Total phenol content. The phenolic compounds were extracted from the olive oils according to the procedure described by Murkovic et al., (2004), with some modifications. 2.5 grams of virgin olive oil were extracted with 2.5 mL of methanol in reaction tubes and vigorously shaken. The tubes were then centrifuged at 6000 rpm for 5 minutes. The upper methanolic supernatant was used to determine the concentration of phenolic compounds by measuring the absorbances at 765 nm using Folin-Ciocalteu reagent (Gutfinger, 1981), and a spectrophotometer. Total amount of phenolic compounds was expressed as gallic acid equivalents.

Volatile compound analysis. Solid phase microextraction-gas chromatography mass spectrometry (SPME-GCMS) was used to identify the composition of volatile compounds. The procedure was as follows: (i) weighing 3 g of virgin olive oil into a 20 mL headspace vial and enclosing it with poly (tetrafluoroethylene) (PTFE)/silicone septum; (ii) stabilization of vials at 40 °C for 10 minutes; (iii) extraction of headspace of olive oil samples at 40 °C for 40 minutes by a manual SPME device and divinylbenzene/carboxen/ polydimethylsiloxane (DVB/CAR/PDMS) solid-phase microextraction (SPME) fiber; (iv) desorption of volatile compounds by inserting the fiber for 10 minutes into the injection port of the gas chromatograph. The chromatographic elution was performed in splitless mode and the inlet temperature was 250 °C. The gas chromatograph used for the analysis was Agilent 7820 (Agilent Technologies, Santa Clara, CA, USA) and it was connected to a mass selective detector (Agilent 5975 model, Agilent Technologies, USA). The column used for separation was HP-5MS column (30 m, 0.25 mm i.d. and 0.25 mm film thickness) (Chrom Tech., Apple Walley, MN, USA) and the temperature program was as follows: the samples were kept for 5 min at 40 °C, 3 °C/min up to 110 °C, 4 °C/min up to 150 °C, 10 °C/min up to 210 °C for 12 minutes. The carrier gas was helium with a flow rate of 1.5 ml/min. The temperatures of MS source and MS quadrupole were adjusted to 230 °C and 150 °C, respectively. The volatile compounds were determined by comparing their mass spectra in reference to the library of Wiley.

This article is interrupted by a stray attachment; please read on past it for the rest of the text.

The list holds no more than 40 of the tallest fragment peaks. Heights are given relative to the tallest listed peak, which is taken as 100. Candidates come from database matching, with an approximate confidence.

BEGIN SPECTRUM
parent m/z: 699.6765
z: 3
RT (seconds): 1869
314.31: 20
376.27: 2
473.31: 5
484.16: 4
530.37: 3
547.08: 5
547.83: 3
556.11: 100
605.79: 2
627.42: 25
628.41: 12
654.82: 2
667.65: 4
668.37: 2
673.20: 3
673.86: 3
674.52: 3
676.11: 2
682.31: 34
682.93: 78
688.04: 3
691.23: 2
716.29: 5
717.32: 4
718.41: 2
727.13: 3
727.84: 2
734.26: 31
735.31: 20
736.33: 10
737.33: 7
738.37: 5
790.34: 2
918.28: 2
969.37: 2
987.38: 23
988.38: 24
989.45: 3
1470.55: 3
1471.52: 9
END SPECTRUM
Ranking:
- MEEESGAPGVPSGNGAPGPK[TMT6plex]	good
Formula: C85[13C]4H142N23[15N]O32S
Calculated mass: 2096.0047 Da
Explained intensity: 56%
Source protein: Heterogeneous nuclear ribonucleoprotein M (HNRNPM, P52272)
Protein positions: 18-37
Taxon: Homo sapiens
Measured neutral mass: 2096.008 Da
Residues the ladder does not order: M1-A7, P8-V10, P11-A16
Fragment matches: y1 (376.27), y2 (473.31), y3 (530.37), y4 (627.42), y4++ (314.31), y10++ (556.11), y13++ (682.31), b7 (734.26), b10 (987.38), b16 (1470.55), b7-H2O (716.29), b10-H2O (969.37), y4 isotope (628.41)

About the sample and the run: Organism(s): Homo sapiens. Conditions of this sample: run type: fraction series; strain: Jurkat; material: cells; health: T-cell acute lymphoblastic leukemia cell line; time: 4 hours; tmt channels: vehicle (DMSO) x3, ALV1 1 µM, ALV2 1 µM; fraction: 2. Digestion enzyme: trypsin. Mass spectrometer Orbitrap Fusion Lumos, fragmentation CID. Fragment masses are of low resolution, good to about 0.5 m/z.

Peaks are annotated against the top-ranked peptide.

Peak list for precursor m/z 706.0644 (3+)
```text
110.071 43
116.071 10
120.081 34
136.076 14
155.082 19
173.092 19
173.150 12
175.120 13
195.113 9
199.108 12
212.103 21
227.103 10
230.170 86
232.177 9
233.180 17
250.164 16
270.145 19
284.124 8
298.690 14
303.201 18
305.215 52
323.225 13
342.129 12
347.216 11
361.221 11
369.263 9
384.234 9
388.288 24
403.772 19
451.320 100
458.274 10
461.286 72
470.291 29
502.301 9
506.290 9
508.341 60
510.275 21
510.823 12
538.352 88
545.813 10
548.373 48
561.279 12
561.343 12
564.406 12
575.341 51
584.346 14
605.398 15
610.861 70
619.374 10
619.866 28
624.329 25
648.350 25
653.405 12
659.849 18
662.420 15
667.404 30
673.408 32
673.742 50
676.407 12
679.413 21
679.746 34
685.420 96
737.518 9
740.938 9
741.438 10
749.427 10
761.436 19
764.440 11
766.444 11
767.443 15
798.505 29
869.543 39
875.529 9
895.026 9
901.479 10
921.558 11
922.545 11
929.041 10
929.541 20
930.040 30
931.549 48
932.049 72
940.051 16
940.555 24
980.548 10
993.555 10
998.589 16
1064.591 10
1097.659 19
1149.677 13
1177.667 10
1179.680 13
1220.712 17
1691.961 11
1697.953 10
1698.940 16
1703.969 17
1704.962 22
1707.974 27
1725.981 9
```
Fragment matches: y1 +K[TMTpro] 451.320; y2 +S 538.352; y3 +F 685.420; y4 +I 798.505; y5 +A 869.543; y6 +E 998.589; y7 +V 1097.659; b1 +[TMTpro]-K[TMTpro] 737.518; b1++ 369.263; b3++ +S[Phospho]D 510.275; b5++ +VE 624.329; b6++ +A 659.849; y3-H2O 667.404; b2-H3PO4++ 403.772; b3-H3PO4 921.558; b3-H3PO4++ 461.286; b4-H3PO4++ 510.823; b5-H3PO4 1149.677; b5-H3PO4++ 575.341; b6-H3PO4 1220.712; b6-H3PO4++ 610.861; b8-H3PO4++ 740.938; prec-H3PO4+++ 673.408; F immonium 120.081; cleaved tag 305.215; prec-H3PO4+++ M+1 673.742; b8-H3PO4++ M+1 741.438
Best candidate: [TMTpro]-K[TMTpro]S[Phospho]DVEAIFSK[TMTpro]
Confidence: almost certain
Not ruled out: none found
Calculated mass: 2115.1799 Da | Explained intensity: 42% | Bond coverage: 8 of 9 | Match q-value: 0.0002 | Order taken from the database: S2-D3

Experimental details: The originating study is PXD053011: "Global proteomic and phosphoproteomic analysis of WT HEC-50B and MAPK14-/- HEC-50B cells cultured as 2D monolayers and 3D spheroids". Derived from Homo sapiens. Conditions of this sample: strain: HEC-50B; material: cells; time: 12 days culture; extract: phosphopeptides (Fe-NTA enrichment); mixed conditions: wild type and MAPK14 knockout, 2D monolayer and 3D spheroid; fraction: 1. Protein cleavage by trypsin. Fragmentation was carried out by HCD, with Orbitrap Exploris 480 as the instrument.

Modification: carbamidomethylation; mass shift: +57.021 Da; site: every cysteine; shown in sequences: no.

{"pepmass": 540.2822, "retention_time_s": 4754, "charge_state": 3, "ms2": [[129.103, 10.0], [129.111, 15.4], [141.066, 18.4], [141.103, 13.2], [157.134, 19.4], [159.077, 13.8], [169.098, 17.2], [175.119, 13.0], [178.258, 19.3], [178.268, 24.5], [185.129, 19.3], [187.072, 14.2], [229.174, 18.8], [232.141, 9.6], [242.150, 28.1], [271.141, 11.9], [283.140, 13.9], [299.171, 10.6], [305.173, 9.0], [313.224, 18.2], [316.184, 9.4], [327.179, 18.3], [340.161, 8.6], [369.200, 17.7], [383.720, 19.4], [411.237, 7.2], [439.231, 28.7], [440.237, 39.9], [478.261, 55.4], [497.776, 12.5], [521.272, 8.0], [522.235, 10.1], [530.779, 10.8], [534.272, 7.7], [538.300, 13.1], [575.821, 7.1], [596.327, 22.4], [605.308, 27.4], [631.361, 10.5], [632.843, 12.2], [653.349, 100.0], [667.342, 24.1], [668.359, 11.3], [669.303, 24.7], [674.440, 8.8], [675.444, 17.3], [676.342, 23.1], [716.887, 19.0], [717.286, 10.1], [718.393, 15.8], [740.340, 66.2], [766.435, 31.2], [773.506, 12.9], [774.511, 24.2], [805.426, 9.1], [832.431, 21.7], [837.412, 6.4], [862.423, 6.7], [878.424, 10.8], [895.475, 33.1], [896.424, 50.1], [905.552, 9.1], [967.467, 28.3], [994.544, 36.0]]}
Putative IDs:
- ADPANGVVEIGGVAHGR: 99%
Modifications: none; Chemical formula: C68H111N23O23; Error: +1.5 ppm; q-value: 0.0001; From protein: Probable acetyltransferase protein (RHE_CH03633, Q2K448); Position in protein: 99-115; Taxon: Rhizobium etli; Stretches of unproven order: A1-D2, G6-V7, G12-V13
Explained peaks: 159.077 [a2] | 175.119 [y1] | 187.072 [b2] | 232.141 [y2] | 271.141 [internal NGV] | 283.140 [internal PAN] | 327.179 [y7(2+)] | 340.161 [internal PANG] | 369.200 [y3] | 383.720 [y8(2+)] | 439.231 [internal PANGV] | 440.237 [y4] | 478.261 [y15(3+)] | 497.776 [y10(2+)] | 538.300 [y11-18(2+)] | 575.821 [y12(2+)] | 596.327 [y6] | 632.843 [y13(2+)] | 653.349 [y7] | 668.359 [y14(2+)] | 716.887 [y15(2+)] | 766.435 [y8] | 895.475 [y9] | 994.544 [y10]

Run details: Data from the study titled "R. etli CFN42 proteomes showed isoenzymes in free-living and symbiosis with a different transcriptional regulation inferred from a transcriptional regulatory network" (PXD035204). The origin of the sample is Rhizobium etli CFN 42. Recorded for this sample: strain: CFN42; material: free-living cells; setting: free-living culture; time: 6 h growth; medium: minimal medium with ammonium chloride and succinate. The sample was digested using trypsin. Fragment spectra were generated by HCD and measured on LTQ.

Fatty acid composition. Fatty acids were initially converted to their methyl esters in reference to IUPAC (1987). The analysis were performed using a gas chromatography instrument GC 2010 (Shimadzu, Kyoto, Japan) with a DB-23 fused silica capillary column (60 m x 0.25 mm i.d. and 0.25 μm film thickness) (J&W Scientific). The carrier gas was nitrogen at a 1.0 mL/min flow rate and the split ratio was 80:1. The temperatures of the column, injector and detector were 195 °C, 230 °C and 240 °C, respectively. The detector used during the analysis was a flame ionization detector. The results were presented as percentage of total fatty acids.

2.4. Statistical analysisTOP

The results reported in Tables 15, are the mean values of 4 analytical determinations. The analytical results were evaluated statistically using the SPSS 15 statistical software (SPSS Inc., Chicago, USA). The data were expressed by one-way ANOVA. The results were subjected to Duncan’s test to determine any significant differences among the analyzed parameters. The level of significance was set at p < 0.05. The data were also evaluated by the principal component analysis (PCA) and hierarchical cluster analysis (HCA) using XLSTAT 2016 version (Addinsoft, New York, NY).

Table 1. Quality parameters of virgin olive oils obtained from pastes crushed at different temperatures
    13 °C 18 °C 24 °C 30 °C
Free fatty acids (%) CO 0.71 ± 0.01c 0.62 ± 0.02b 0.71 ± 0.00c 0.52 ± 0.01a
  CMO 0.70 ± 0.07b 0.66 ± 0.01b 0.72 ± 0.04b 0.48 ± 0.04a
Peroxide value (meq O2/kg oil) CO 5.30 ± 1.29a 4.41 ± 1.32a 4.00 ± 0.70a 4.27 ± 0.27a
  CMO 6.42 ± 2.38a 7.17 ± 1.25a 4.34 ± 0.16a 5.14 ± 1.00a
K232 CO 1.53 ± 0.04c 1.44 ± 0.02bc 1.41 ± 0.05ab 1.34 ± 0.02a,*
  CMO 1.61 ± 0.03a 1.40 ± 0.35a 1.50 ± 0.07a 1.61 ± 0.09a
K270 CO 0.15 ± 0.00a,* 0.15 ± 0.00a,* 0.15 ± 0.01a,* 0.14 ± 0.00a,*
  CMO 0.18 ± 0.00a 0.18 ± 0.00a 0.18 ± 0.01a 0.18 ± 0.00a
Total phenol contents (mg/kg) CO 121.0 ± 4.20a,* 206.4 ± 41.1b,* 250.0 ± 18.3b 150.7 ± 39.9a,*
  CMO 252.6 ± 13.7a 266.0 ± 23.9a 234.0 ± 17.6a 250.6 ± 23.5a
Carotenoids (mg/kg) CO 9.93 ± 0.85b 9.00 ± 0.42a 10.3 ± 0.47b 8.87 ± 0.15a
  CMO 9.98 ± 0.18b 8.87 ± 0.26a 10.4 ± 0.39c 9.57 ± 0.20b
Chlorophyll (mg/kg) CO 15.2 ± 2.50b 12.4 ± 1.20a,* 16.4 ± 1.26c 13.22 ± 0.39b
  CMO 11.9 ± 0.86b 10.1 ± 0.61a 14.6 ± 0.54d 13.14 ± 0.37c
CO: Virgin olive oil obtained from crushed paste, CMO: Virgin olive oil obtained from crushed-malaxed paste, Different superscript letters in the same line indicate significant differences (p ˂ 0.05) among different crushing temperatures (a-d); and between crushing and crushing + malaxation applications (*)